O: Were you concerned that they wouldn't?
MP: No. That's definitely the last thing I worry about. That's the most dangerous thing of all, worrying about what people will think. It's really nice to be appreciated and have people at your show, but when you start letting that control what you do, you're in fuckin' trouble. You're in deep trouble. It sounds like a crass artistic thing, but we make music for ourselves first, then record it onto a record, and then hope it makes sense to other people. But it's really just what we do naturally. It feels right. If that can communicate something and people can translate it into whatever their own language is, translate it into their own lives, hopefully it'll make sense to them.
O: You mentioned Red Hot Chili Peppers earlier. Are you satisfied that they've kind of become a shallow self-parody…
MP: [Laughs.] Not me! [Laughs.]
O: …and that, for the most part, you've retained your integrity?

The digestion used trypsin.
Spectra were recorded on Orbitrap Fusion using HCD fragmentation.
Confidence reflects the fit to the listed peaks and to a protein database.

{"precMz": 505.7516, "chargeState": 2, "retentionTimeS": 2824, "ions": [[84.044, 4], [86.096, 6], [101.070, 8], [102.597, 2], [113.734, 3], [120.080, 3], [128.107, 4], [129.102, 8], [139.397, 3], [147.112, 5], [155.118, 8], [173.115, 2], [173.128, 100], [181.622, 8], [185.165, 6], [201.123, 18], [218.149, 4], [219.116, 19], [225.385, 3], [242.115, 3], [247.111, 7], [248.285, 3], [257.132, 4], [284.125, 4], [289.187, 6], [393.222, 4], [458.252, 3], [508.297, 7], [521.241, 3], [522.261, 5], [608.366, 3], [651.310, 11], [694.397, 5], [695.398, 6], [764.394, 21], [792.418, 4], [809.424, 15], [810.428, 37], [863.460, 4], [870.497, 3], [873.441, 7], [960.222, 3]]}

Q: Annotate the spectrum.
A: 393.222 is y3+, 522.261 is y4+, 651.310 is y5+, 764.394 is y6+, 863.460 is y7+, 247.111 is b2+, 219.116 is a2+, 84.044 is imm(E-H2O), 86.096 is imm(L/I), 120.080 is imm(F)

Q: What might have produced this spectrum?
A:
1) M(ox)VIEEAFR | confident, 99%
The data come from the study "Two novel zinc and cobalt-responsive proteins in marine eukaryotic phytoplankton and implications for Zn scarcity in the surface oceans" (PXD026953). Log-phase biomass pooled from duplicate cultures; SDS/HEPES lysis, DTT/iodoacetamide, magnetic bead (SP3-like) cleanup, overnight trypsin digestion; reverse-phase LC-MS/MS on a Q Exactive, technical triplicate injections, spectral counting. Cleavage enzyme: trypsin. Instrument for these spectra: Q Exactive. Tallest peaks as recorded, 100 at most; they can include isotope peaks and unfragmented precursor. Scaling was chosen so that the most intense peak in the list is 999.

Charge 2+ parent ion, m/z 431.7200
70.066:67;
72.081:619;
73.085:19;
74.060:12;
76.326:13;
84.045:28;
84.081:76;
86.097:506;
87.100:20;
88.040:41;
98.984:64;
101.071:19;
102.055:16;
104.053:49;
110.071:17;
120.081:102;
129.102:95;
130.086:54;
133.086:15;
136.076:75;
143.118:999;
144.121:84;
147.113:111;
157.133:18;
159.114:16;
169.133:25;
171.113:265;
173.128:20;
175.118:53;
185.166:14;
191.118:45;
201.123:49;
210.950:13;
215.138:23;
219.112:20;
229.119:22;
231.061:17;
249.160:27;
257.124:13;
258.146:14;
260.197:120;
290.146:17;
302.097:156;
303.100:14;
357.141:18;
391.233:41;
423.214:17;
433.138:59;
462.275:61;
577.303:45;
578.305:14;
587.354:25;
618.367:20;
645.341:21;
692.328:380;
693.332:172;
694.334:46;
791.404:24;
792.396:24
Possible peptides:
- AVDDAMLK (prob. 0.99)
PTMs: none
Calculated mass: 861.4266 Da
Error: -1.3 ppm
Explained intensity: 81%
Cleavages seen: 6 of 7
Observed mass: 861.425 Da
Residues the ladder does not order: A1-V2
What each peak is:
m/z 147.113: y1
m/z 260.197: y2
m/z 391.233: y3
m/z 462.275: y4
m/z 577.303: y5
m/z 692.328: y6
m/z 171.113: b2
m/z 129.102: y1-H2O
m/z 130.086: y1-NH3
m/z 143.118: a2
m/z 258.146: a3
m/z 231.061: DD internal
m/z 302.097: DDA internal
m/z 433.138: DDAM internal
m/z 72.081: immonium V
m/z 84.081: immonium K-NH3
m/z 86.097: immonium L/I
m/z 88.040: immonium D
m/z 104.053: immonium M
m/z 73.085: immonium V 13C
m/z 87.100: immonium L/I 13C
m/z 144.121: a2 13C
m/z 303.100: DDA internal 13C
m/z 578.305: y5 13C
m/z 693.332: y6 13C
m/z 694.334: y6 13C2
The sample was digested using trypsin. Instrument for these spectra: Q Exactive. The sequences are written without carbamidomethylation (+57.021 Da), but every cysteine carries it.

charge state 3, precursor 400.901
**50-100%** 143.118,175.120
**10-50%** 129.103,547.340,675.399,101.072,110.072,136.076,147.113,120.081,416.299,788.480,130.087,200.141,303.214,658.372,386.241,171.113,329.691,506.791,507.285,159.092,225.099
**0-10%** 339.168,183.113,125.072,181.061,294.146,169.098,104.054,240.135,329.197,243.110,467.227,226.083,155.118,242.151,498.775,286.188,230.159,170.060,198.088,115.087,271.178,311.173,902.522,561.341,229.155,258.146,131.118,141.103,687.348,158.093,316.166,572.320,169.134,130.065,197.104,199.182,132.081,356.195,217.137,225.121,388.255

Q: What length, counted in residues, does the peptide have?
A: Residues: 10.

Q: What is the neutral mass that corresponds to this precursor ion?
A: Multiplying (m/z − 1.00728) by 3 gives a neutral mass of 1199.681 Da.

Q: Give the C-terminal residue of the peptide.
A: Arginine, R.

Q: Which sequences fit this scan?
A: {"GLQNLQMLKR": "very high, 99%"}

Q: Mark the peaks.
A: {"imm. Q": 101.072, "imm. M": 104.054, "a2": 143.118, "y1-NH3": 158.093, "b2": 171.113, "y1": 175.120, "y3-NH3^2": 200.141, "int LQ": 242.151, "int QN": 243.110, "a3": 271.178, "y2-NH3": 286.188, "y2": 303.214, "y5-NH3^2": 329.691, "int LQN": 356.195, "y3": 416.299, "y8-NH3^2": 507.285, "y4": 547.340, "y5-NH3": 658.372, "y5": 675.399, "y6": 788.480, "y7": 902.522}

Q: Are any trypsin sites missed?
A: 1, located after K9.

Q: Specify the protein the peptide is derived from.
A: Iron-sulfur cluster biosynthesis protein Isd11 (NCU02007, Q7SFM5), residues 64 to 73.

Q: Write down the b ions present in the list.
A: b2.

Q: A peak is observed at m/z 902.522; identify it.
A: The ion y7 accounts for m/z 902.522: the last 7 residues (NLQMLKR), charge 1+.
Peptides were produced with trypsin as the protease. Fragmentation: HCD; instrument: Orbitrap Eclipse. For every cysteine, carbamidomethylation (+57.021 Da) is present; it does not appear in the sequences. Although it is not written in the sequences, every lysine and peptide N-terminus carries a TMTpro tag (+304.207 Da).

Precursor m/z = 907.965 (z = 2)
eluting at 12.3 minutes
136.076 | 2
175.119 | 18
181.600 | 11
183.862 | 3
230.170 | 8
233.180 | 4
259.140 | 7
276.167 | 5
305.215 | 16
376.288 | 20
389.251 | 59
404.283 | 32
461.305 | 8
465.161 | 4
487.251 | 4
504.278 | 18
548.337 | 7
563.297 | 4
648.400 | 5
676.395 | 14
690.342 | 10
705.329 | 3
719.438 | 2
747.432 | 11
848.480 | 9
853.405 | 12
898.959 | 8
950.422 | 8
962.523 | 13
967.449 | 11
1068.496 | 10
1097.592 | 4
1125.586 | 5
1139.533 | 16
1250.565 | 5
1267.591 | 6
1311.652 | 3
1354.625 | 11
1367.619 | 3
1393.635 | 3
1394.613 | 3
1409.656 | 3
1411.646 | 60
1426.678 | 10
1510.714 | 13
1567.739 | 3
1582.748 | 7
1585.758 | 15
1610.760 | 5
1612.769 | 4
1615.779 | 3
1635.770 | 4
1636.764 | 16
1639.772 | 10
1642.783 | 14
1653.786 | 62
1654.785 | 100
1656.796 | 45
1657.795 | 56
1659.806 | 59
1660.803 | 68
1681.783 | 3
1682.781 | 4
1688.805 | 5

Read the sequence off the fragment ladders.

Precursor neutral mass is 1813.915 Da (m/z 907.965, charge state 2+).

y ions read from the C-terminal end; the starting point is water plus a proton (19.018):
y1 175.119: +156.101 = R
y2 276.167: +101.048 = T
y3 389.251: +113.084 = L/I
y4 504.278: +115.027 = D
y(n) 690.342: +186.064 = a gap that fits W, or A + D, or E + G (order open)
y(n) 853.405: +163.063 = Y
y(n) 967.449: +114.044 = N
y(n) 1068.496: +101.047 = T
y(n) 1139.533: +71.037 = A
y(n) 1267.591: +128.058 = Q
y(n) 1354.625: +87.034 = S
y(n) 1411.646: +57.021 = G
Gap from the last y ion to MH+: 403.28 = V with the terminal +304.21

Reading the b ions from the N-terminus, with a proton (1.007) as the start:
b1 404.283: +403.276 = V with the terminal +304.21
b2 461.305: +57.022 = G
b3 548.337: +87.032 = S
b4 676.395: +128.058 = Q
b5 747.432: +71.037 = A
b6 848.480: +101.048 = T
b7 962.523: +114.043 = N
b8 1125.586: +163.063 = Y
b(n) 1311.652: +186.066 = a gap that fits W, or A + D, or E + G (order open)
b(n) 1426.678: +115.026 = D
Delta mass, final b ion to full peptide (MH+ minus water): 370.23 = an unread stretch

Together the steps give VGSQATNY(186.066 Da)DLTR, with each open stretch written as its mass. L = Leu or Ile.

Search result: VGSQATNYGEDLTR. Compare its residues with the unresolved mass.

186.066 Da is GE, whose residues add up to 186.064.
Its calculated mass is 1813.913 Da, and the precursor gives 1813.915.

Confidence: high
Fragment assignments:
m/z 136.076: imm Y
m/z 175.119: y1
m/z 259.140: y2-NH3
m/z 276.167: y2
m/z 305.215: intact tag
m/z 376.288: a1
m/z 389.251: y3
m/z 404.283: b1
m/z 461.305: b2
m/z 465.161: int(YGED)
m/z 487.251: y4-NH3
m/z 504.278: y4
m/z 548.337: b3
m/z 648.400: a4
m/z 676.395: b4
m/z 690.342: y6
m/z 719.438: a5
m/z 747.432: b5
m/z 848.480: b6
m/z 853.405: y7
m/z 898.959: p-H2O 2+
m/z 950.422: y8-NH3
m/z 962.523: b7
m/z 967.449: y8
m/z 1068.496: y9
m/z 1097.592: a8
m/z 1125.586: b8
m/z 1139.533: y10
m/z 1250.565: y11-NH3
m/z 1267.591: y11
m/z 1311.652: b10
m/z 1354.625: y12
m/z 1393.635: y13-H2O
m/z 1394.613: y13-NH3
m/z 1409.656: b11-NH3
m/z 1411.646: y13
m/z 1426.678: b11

MP: I don't feel happy thinking about them, period. [Laughs.] But we've had some recent, well, not really run-ins, but encounters with them. Strange encounters. I mean, the Chili Peppers is something I hadn't really thought of in years. And I'll go ahead and tell you this. Why not? I haven't told anybody else yet. We were looking at booking some Mr. Bungle shows in Europe this past summer, some big festivals, which is something we'd never done before. We figured it'd be a good thing: We'd get to play in front of a lot of people who wouldn't otherwise hear us. Our agent was in the process of booking these festivals, and it was becoming apparent that we'd landed some pretty good ones—one in France, another one in Holland, some big-name festivals. Turns out someone's holding a grudge! [Laughs.] We were booted off several bills, including a really big festival in Australia, specifically because Anthony Kiedis did not want us on the bill. He threatened to pull the Chili Peppers if Mr. Bungle was on the bill. Now, rationalize that one! That's so fucking pathetic! I mean, this guy's selling a million records! We are not even a speck of dust on this guy's ass! What's the fucking problem? It's unbelievable.